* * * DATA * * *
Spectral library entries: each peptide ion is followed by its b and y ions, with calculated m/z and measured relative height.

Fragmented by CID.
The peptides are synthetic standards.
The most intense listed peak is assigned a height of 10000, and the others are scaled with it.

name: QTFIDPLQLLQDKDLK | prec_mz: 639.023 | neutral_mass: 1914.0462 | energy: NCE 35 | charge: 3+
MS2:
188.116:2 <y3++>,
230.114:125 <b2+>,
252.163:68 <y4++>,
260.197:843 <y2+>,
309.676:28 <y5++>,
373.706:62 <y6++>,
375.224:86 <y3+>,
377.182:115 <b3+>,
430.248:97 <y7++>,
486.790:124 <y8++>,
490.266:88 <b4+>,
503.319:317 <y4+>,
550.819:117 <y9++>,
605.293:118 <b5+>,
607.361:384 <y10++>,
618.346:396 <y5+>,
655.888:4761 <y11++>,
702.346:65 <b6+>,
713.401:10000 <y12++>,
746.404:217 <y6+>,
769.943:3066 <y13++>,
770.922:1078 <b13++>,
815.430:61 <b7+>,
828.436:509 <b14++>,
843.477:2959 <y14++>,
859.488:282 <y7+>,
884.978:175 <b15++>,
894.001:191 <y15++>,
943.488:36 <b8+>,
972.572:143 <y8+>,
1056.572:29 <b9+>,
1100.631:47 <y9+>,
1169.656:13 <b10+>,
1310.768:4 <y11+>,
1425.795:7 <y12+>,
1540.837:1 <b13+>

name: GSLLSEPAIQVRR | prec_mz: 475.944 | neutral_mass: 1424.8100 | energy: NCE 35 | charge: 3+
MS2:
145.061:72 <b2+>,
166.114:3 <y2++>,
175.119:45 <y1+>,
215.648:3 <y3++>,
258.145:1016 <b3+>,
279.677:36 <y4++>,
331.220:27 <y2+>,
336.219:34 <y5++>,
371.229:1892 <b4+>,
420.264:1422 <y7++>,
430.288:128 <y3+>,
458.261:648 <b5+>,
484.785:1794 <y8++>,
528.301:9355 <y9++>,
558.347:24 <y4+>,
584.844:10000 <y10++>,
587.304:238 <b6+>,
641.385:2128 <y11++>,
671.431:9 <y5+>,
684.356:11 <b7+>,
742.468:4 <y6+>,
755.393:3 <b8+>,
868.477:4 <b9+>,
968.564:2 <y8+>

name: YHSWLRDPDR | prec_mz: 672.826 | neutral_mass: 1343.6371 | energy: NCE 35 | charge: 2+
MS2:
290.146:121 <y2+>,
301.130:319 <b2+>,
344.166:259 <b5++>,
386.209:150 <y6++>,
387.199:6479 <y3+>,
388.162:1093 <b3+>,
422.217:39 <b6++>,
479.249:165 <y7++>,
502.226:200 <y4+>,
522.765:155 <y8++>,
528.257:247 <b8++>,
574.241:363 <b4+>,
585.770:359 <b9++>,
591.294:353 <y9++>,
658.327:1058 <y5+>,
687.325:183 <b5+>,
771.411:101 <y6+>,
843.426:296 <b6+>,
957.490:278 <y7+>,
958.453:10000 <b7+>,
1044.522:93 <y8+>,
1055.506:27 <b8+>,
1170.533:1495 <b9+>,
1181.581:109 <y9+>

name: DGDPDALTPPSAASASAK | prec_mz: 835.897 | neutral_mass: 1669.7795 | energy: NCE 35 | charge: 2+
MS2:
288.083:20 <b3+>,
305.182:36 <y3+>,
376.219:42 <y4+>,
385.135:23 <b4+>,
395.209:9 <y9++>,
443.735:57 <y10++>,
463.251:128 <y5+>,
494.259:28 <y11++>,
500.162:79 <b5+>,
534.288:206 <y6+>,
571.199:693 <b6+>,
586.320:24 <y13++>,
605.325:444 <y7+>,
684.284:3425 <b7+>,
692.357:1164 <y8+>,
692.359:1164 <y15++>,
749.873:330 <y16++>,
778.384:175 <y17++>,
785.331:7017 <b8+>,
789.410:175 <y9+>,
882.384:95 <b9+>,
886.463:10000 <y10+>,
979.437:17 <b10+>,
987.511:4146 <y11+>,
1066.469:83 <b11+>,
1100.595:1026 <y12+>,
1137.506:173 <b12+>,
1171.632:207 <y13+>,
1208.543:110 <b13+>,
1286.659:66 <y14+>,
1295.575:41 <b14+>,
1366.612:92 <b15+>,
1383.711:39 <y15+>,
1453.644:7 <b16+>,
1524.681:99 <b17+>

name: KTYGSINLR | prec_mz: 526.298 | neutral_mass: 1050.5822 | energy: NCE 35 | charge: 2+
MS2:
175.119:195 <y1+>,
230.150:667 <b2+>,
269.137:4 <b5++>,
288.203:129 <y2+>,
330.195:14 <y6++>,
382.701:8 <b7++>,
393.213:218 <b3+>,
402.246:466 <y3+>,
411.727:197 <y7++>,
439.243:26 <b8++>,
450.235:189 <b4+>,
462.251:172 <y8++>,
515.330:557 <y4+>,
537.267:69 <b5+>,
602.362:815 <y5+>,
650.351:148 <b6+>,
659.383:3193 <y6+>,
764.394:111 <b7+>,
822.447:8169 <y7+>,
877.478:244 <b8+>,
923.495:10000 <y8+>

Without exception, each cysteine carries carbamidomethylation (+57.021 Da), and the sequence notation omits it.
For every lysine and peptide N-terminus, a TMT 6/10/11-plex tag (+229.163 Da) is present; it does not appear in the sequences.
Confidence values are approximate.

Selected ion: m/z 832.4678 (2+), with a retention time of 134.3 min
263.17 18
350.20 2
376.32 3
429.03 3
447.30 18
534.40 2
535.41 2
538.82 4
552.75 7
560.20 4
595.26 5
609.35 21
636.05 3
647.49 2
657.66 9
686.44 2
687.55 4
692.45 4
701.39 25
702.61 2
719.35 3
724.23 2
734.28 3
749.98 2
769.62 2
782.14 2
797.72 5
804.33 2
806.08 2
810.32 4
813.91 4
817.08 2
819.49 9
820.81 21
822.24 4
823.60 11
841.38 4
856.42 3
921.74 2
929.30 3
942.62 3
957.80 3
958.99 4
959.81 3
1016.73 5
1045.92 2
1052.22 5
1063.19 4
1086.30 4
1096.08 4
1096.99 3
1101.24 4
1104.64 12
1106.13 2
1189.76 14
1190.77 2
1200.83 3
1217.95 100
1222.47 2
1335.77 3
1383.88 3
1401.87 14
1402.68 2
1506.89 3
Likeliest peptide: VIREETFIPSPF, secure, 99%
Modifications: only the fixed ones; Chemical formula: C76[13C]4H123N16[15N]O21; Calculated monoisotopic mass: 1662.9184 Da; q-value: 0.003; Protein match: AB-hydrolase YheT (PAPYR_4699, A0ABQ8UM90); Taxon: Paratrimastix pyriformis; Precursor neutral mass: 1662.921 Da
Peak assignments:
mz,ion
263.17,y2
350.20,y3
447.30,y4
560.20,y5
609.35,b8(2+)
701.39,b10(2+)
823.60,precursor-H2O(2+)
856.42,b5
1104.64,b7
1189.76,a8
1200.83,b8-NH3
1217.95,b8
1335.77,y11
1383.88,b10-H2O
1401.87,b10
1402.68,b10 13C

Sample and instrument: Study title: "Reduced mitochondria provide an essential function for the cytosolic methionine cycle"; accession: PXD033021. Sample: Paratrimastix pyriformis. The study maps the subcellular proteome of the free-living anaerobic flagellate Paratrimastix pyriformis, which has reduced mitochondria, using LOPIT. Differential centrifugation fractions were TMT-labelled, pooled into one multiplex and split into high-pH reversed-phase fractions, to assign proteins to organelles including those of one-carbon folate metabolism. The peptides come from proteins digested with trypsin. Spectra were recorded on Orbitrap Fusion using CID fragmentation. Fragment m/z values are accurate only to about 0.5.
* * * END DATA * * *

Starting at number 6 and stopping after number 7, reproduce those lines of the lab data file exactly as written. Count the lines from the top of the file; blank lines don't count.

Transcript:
MS2:
188.116:2 <y3++>,